UK

Briton fighting with Kurds against Islamic State defends actions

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Media caption"If you think that it is in the public’s interest to prosecute me, then do your worst. I’ll have to take that when it comes," Harry told Quentin Sommerville

A Briton who fought against Islamic State forces in Syria has told the BBC he believes he can justify his actions if the police decide to question him.

Former currency trader Harry says he was not quizzed when arriving back in the UK after five months with the YPG, or Kurdish People's Protection Units.

He says he had been fighting for "democracy, freedom and the Kurds".

The Home Office has warned people that taking part in the conflict in Syria and Iraq could amount to an offence.

Interviewed by the BBC's Quentin Sommerville before his journey home, 28-year-old Harry was asked what he would tell the UK authorities if questioned.

"I'll be totally honest with them," he said.

"Whatever information they need I'll give it to them. But more than that I'll tell them why I came, what kind of person I am...

"And then I'll go along with the practicalities and say to them: 'Do you think I am a threat to the British people? Do you think that I'm a terrorist? If you think that it is in the public's interest to prosecute me, then do your worst. I'll have to take that when it comes. But I suppose being here was justified."

Harry, who is from Cambridge and also known under his Kurdish name of Macer Gifford, says he travelled to the conflict with a goal of "shining a light on what was going on".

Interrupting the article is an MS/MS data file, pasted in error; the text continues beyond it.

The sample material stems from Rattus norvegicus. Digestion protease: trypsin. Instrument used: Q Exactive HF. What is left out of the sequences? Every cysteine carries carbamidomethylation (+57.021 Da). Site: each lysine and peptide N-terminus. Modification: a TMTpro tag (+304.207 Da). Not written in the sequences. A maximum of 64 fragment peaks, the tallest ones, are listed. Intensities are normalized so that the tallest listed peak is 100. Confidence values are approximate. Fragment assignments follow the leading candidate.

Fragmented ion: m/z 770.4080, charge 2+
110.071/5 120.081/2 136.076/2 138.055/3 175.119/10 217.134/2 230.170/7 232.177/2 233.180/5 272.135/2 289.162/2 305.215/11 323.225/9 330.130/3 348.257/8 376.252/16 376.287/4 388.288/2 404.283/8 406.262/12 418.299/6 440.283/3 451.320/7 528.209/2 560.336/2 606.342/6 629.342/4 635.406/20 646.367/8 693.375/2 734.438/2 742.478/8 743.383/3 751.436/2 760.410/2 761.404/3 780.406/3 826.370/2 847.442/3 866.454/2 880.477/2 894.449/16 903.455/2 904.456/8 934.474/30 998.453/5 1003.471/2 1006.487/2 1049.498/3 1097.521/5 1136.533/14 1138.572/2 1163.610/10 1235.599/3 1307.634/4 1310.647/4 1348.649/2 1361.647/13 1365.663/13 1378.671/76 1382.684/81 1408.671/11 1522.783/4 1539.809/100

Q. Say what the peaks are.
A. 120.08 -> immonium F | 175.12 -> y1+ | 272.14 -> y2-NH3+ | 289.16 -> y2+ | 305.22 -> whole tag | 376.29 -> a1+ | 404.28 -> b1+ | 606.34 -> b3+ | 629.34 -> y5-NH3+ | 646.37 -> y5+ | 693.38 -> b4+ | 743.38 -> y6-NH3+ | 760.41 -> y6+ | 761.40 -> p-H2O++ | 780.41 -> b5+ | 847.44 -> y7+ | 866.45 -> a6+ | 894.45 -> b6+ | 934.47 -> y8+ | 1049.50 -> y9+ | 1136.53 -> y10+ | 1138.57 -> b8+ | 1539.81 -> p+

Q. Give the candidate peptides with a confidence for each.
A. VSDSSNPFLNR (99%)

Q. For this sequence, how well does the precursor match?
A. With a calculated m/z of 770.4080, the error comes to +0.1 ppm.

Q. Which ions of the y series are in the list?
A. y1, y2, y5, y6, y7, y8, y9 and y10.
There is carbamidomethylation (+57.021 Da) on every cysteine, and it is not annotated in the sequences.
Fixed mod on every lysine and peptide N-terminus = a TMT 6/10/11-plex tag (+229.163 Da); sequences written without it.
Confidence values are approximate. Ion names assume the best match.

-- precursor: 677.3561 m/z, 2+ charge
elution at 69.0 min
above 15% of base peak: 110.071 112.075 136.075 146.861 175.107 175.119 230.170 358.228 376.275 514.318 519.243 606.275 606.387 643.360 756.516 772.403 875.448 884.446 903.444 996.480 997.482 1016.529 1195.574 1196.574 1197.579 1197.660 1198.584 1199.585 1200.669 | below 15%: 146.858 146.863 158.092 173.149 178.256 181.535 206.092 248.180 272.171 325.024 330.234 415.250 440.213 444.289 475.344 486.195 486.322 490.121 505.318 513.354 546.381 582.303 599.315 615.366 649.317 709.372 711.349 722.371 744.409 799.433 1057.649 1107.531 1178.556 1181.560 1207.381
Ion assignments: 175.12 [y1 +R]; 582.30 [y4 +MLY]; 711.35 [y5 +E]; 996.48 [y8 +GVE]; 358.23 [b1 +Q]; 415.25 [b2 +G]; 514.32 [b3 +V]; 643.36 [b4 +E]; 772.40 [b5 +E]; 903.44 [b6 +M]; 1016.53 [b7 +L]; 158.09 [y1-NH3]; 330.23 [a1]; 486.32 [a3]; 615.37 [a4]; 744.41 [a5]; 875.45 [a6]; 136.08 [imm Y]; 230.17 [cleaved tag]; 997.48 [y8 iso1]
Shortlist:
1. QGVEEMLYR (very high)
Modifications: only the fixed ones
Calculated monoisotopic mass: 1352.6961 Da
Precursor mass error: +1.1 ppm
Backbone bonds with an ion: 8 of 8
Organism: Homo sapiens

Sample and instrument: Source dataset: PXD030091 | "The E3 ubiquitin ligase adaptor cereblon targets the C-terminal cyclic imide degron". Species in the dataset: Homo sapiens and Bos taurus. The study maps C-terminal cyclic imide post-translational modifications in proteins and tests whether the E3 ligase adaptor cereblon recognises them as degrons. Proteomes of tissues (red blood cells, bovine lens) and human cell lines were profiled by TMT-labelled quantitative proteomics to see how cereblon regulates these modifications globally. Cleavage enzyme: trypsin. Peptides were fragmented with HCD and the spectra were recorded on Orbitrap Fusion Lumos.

"I'm not a professional soldier but... an extra pair of hands fighting against Islamic State is always going to be a good thing," he said.

Image copyright Reuters
Image caption The YPG has been making ground against Islamic State fighters

More than 200,000 people have been killed since the civil war in Syria began in 2011, with the militant group Islamic State taking advantage of the conflict to gain territory.

But Kurdish forces supported by an allied air campaign have recently made important gains in the north of the country and Harry says "a lot has been achieved" since he joined the YPG.

Harry described the feeling of taking the Islamic State's main camp for Rojava [Syrian Kurdistan] as "quite symbolic".

"I have to go home some time and it's a good time to draw a line," he told the BBC.

He added: "I have achieved a little something... It hasn't been a holiday, it hasn't been a gap year. It's been very stressful. I've seen friends die. I've been in some terrible combats. I can't tell you how tired I am."

On his arrival at Heathrow Airport, Harry added: "I went for humanitarian reasons. I don't think it was particularly controversial. The people we were up against in the Islamic State, well, they are barbaric. People will understand why I went out."

He was fighting in the YPG alongside other Westerners including another Briton, IT worker Jac Holmes, 22, from Bournemouth, who returned to the UK on Wednesday.

Mr Holmes - who spoke to Newshour from a YPG military training camp in Syria in February - was detained for three hours by officials at Heathrow Airport after landing on a flight from Cairo.

He said officials had removed his phone and other items before he was questioned.

Mr Holmes then left the airport accompanied by his mother and stepfather.

Image caption Harry spent five months with the YPG in Syria

The YPG has not been designated as a terrorist group by the UK government. But the Home Office's list of proscribed organisations does include two Kurdish groups.

The Home Office said each case is dealt with on an individual basis.

A spokesperson added: "The UK advises against all travel to Syria and parts of Iraq. Anyone who does travel to these areas, for whatever reason, is putting themselves in considerable danger.

"The best way to help the people of these countries is to donate to registered charities that have ongoing relief operations, not by taking part in a conflict overseas, which can be an offence under both criminal and terror laws."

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